Disbelief and Decisions

Taken from a forum I now frequent. Content is mine except the comment I respond to:

Do you really believe that everyone lost their faith due to a personal decision? I never saw you answer Positivists rejection of this assertion by you. I will take it up with you if you stopped because of her limited time.

As far as my personal opinion, yes. But I admit that I could be wrong about that. Only the people who have been through this situation can answer this question honestly for themselves.

I “feel” ( this one’s for you Realist) that religion and faith are separate. This is the difference. if someone decides for them self that GOD does not exist and choose to live without faith in Him. That is a decision. Of course, this may be based upon their own observations and their conclusion of “lack of evidence.” But faith is not religion and religion is not faith.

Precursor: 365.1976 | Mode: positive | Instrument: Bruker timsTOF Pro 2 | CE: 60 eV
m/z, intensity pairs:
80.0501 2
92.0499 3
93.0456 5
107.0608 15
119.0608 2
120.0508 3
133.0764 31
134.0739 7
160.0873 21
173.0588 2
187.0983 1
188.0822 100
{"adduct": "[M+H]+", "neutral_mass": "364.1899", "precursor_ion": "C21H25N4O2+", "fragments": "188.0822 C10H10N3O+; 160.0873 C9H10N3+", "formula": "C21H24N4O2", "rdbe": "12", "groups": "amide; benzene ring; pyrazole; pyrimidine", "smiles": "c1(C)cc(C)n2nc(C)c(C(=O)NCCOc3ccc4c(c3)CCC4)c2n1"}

I am fairly certain you are wrong about that, at least for a subset of ex-Christians. I never made the decision that God does not exist, anymore than I made the decision that the sky is blue. I wanted to believe in God. I was desperate to believe in God. I spent probably five of the last six years of my life first trying to keep my faith in God and then to subsequently regain it. I have spared very little in the way of time and mental effort towards this goal, including subjecting myself to constant emotionally painful stimuli. I have wept for God, begged for God, bargained for God, pleaded for God, strugggled for God, and shouted for God. I have been angry, grief stricken, and longing for God. At no point in all of this has the response deviated from a profound, and what I have now come to conclude to be a very telling silence.